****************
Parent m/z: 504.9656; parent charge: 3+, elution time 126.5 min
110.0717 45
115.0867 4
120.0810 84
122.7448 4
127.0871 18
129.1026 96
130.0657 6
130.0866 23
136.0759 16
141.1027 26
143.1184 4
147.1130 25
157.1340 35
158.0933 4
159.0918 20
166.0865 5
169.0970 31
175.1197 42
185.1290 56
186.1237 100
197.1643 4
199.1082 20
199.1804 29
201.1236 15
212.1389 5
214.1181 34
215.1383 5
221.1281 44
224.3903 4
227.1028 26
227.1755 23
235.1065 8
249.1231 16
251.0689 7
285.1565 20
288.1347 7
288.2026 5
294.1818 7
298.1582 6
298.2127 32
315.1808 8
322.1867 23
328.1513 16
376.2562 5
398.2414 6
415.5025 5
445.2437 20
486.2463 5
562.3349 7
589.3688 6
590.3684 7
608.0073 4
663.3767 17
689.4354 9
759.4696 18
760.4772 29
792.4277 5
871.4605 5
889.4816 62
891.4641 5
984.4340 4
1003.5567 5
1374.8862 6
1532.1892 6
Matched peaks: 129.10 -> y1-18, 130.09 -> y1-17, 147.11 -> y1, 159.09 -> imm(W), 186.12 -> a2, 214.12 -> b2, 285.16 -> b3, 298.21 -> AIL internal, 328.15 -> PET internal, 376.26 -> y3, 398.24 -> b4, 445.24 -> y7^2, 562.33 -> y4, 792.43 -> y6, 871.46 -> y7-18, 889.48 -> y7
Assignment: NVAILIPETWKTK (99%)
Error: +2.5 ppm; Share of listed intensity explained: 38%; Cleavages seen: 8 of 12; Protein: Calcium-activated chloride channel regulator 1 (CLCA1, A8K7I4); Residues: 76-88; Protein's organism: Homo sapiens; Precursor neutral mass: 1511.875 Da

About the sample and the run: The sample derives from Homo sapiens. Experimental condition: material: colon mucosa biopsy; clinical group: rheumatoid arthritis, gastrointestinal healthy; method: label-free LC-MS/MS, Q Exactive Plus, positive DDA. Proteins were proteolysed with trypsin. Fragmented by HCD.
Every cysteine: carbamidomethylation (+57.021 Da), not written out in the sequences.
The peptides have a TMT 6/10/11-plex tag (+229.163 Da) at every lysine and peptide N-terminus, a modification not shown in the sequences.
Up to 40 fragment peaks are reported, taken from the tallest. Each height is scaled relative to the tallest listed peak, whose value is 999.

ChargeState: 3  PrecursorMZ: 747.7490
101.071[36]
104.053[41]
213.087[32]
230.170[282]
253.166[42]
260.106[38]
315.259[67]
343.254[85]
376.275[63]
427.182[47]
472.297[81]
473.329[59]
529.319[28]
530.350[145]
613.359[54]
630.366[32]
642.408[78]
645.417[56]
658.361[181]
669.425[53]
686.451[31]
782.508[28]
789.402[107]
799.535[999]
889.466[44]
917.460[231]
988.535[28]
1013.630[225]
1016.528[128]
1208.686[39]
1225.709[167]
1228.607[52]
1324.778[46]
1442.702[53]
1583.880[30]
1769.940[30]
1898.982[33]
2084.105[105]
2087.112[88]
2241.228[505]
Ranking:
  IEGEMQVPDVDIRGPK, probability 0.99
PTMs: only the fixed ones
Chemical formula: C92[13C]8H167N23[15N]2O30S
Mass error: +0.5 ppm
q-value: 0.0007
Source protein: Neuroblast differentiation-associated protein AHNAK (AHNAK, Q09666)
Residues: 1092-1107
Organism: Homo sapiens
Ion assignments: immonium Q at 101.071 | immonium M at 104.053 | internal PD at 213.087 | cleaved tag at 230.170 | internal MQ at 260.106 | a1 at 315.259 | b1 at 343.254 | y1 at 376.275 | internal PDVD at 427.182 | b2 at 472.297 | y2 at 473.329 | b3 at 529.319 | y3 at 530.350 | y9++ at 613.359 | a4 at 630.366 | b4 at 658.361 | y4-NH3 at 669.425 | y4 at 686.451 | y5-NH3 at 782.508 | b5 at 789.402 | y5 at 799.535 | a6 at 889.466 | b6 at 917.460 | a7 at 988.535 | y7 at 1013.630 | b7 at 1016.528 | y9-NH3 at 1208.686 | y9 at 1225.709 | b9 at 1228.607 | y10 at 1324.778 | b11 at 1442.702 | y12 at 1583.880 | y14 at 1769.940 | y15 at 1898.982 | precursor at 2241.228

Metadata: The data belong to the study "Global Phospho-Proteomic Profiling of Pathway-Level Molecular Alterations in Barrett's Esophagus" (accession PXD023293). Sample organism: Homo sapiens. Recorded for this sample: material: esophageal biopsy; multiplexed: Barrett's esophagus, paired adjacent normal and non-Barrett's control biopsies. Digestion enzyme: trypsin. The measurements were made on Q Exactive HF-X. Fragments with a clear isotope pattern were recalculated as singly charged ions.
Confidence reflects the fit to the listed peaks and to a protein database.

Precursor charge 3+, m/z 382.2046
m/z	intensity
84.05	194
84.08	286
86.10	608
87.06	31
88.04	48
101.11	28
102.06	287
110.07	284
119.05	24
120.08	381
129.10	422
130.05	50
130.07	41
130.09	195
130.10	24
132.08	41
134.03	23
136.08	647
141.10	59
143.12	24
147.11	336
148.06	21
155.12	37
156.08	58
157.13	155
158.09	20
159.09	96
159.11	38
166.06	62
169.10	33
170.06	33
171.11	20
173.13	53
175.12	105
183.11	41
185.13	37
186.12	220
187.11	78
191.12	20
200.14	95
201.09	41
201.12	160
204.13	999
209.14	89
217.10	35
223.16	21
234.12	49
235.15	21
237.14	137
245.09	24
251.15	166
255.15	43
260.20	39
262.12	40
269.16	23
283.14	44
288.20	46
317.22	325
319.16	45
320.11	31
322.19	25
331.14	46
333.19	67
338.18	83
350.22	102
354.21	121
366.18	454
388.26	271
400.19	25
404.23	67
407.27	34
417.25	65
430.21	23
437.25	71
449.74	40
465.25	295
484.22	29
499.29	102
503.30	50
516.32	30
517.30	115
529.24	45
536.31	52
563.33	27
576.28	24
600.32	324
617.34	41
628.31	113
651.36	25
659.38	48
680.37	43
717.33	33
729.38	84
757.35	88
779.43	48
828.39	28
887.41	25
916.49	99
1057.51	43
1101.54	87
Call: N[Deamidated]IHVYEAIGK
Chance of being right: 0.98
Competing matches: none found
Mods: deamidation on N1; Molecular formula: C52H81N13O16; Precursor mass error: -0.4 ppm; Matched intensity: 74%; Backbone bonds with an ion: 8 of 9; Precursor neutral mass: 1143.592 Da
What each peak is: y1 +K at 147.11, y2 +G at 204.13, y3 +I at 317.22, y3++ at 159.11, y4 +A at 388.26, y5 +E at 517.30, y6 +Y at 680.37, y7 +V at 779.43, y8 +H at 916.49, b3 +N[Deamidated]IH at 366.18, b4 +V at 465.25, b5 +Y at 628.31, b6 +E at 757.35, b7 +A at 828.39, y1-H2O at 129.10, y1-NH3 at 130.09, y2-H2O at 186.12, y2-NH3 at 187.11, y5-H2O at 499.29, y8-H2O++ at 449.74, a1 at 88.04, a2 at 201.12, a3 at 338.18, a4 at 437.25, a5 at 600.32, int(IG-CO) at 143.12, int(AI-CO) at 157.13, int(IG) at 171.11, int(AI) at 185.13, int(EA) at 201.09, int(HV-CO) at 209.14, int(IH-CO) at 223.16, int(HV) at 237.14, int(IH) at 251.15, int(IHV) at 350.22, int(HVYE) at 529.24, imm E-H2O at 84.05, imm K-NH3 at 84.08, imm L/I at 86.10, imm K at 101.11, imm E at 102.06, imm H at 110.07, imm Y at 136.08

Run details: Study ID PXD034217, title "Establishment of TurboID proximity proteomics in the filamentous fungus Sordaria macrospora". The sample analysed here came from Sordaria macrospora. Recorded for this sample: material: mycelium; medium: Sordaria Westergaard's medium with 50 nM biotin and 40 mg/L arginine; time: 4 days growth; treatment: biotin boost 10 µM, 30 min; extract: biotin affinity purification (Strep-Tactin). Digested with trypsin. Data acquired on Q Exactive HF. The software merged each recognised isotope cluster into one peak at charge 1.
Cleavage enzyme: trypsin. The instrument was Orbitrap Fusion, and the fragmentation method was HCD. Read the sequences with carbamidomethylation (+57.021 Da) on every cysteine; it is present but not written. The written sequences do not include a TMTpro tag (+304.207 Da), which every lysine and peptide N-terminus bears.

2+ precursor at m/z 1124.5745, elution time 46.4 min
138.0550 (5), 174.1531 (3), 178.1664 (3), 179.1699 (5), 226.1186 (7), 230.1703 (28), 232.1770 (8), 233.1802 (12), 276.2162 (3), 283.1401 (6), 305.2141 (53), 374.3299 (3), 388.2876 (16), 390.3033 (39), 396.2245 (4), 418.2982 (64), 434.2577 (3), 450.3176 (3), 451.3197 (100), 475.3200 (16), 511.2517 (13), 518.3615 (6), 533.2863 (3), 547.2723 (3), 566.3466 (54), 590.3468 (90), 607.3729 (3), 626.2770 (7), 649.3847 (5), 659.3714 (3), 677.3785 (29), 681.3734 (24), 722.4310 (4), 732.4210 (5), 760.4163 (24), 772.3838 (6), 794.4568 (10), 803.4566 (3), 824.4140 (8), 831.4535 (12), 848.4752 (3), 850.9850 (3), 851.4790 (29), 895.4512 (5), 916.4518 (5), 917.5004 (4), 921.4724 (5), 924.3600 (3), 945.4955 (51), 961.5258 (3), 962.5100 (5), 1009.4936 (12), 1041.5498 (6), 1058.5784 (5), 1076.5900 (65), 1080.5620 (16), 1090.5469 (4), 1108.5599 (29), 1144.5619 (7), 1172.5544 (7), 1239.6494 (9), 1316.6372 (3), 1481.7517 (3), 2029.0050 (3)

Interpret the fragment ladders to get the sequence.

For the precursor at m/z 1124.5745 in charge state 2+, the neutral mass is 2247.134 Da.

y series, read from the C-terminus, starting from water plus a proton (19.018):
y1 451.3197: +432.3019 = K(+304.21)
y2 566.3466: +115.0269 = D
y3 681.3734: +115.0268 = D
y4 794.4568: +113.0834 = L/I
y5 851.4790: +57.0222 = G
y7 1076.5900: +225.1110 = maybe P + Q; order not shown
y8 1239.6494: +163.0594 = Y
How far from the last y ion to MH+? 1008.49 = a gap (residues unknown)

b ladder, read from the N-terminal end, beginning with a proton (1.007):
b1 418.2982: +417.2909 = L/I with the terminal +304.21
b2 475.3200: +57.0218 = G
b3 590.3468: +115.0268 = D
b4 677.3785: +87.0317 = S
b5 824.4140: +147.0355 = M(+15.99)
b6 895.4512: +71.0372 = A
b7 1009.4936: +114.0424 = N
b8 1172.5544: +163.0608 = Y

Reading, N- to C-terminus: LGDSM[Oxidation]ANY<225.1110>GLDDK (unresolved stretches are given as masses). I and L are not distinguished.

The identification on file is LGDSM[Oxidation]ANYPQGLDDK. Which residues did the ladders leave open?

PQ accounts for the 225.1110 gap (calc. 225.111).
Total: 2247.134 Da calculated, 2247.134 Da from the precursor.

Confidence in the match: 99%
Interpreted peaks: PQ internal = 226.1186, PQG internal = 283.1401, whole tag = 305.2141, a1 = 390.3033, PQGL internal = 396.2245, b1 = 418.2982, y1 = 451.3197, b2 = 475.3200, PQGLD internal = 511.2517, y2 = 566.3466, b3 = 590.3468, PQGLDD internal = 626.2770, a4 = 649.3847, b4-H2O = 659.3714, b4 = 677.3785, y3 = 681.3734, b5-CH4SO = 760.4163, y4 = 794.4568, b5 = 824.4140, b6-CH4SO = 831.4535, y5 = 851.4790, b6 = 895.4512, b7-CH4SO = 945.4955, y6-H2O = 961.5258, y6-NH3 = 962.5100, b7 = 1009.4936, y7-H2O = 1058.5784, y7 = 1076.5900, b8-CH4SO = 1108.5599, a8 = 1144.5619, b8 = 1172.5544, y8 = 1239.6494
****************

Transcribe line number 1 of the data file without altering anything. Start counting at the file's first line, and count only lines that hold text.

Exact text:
Parent m/z: 504.9656; parent charge: 3+, elution time 126.5 min